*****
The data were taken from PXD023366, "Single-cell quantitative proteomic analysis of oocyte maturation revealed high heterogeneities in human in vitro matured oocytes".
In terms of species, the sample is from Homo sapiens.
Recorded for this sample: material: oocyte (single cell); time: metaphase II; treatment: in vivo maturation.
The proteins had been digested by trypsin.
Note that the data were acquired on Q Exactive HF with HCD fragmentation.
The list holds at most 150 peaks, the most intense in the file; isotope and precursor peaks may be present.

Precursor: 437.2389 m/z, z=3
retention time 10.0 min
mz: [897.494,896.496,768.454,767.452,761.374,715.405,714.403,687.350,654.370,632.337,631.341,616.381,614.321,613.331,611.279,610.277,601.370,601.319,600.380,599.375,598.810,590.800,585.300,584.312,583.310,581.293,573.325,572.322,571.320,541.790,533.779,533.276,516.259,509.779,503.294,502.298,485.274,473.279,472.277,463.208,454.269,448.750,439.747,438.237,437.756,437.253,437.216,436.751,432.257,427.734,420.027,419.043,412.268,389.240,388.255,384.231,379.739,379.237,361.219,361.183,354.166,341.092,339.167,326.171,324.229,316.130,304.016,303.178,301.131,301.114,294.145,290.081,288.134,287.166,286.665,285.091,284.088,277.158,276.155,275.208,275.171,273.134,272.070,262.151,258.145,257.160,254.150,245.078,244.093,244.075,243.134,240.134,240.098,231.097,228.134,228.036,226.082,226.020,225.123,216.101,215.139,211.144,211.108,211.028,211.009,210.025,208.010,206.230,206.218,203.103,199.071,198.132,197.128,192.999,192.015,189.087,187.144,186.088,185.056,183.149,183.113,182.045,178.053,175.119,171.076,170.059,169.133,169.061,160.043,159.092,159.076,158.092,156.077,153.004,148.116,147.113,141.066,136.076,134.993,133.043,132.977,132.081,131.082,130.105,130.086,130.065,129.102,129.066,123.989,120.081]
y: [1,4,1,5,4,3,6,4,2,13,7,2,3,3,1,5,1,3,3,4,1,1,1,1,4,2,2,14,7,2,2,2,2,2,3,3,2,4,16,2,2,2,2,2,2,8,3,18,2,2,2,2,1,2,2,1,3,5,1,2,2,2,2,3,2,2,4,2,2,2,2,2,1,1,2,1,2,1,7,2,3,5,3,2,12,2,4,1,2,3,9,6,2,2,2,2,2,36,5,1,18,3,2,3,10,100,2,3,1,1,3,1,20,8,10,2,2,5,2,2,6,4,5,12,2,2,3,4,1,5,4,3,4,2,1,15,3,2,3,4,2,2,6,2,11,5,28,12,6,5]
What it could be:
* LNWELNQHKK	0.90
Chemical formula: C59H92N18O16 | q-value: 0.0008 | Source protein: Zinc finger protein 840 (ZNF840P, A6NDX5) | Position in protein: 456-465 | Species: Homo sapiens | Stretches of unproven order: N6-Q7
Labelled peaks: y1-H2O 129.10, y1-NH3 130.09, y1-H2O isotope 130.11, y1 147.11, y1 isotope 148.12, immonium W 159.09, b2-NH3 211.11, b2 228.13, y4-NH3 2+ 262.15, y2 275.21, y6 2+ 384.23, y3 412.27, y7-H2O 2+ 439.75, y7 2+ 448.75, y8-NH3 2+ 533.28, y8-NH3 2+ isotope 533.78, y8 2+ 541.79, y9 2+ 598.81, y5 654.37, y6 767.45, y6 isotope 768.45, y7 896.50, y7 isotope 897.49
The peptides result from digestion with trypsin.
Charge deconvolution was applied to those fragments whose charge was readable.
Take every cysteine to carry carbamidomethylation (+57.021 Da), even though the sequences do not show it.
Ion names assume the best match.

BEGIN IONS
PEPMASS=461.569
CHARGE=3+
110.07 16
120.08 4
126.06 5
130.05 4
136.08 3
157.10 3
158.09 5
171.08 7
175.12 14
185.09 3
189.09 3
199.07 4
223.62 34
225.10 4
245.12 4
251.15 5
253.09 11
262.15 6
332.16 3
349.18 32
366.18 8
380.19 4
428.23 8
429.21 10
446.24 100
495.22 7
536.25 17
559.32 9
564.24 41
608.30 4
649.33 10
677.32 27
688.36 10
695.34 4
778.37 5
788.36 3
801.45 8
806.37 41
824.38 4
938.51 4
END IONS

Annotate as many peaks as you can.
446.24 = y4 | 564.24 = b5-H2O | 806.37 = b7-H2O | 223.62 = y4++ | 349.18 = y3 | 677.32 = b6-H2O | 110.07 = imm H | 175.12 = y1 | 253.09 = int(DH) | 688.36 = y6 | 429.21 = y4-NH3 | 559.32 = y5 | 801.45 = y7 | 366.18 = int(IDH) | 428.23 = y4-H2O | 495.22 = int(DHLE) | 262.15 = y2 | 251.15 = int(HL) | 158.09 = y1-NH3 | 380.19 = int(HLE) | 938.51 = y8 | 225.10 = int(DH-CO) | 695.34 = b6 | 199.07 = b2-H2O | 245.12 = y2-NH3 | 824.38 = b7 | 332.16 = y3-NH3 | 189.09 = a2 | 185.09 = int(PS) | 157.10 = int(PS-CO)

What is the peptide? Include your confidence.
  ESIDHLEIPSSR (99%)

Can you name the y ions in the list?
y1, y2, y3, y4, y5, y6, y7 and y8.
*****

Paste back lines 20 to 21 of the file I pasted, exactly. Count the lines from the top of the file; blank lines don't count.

PEPMASS=461.569
CHARGE=3+